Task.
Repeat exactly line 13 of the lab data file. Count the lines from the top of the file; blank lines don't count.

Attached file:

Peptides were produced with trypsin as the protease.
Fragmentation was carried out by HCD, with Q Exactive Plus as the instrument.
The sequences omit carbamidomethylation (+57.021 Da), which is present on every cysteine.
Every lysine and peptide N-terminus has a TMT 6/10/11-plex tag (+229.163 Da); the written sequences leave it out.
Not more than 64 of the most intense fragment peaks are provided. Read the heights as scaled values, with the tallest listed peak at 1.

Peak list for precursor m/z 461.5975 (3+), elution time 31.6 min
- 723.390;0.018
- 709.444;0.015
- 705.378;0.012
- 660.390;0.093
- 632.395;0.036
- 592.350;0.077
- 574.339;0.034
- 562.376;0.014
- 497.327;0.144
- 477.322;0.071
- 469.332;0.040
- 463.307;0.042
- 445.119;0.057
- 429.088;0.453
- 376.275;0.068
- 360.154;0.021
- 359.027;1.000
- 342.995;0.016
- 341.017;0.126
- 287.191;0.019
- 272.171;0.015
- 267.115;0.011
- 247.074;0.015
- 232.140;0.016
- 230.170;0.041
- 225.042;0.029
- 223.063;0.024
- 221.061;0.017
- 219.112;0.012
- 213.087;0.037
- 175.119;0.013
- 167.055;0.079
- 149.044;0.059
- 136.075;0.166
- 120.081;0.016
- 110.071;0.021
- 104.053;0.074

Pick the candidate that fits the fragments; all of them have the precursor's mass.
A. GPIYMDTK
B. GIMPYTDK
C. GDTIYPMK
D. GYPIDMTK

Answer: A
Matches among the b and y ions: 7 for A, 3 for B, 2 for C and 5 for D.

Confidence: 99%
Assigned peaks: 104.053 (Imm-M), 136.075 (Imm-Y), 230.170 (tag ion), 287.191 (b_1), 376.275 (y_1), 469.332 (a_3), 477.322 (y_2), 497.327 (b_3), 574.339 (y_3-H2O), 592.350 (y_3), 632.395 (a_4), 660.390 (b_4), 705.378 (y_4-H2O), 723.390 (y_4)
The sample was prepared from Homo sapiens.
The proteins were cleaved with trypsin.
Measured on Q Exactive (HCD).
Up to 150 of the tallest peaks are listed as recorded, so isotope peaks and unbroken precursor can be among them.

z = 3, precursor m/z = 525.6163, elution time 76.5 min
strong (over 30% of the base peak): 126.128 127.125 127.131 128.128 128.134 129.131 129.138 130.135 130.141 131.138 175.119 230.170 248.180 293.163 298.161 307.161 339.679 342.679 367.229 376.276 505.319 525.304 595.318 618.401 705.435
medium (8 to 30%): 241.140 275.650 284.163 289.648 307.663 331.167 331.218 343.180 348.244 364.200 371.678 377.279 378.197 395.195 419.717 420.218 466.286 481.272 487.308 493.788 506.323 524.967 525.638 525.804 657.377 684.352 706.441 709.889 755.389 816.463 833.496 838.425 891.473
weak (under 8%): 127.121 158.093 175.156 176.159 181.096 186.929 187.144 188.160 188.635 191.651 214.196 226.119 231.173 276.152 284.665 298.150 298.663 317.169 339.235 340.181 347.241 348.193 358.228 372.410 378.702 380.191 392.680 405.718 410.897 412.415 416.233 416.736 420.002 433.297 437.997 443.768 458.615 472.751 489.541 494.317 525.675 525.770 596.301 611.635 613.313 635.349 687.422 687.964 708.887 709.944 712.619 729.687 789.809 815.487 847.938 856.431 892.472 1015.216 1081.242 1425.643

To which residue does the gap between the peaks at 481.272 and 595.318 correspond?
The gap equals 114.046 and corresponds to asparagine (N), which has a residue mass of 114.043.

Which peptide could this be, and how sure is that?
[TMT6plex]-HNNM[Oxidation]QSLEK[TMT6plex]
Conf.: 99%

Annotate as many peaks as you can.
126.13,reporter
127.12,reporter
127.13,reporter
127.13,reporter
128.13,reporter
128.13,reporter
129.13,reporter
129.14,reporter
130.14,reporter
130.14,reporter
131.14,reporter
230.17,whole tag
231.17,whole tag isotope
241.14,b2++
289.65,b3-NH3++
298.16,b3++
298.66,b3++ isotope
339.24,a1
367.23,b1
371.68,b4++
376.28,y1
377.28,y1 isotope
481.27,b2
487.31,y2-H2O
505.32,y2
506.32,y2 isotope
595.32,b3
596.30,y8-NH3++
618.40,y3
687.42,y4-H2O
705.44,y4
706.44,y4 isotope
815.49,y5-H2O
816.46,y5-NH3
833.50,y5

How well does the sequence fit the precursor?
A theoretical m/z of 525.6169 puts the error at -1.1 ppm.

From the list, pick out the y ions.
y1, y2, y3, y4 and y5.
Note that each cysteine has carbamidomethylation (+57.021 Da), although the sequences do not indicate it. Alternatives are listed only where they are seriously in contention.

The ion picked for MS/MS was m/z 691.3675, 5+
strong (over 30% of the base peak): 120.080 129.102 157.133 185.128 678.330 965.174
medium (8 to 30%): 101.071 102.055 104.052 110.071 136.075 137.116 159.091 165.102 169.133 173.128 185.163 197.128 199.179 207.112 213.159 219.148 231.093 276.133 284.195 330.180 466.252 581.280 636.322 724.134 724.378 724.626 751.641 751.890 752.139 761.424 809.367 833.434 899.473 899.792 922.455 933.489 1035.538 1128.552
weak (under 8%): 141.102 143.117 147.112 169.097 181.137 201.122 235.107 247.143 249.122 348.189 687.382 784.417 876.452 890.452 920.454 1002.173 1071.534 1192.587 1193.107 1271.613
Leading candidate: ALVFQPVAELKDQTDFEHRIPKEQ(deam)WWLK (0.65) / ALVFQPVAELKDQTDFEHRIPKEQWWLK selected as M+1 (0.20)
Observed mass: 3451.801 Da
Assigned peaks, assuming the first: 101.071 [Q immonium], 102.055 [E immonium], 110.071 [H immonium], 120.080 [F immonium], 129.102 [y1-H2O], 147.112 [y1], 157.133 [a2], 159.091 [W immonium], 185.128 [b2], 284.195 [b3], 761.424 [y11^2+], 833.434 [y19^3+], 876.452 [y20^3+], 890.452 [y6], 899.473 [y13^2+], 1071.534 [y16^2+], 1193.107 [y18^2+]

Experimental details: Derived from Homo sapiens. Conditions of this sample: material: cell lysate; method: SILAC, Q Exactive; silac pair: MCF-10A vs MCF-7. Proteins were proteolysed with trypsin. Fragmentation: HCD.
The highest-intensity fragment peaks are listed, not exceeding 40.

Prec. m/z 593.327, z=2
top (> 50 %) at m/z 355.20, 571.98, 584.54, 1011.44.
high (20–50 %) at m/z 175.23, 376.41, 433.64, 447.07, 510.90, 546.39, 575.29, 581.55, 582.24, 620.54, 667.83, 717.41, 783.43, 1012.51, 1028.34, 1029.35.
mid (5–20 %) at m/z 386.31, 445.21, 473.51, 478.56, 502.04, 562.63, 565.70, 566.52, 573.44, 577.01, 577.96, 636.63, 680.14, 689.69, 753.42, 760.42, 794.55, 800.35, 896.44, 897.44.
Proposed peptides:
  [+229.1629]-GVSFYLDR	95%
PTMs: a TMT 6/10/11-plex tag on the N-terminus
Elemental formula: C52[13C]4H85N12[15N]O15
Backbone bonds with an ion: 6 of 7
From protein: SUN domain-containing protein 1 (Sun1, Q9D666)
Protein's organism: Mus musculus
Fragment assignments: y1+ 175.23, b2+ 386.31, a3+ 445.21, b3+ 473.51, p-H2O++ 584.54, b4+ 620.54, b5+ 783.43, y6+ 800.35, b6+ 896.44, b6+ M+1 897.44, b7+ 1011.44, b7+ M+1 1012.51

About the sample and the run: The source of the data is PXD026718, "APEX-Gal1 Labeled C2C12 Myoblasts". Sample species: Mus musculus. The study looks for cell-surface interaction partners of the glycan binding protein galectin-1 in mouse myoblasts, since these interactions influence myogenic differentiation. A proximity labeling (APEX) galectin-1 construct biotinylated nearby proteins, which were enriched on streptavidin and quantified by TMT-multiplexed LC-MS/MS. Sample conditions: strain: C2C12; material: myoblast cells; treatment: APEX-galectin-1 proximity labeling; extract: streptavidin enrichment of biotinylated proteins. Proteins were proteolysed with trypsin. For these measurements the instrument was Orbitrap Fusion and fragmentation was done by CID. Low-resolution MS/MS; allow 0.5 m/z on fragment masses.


- 574.339;0.034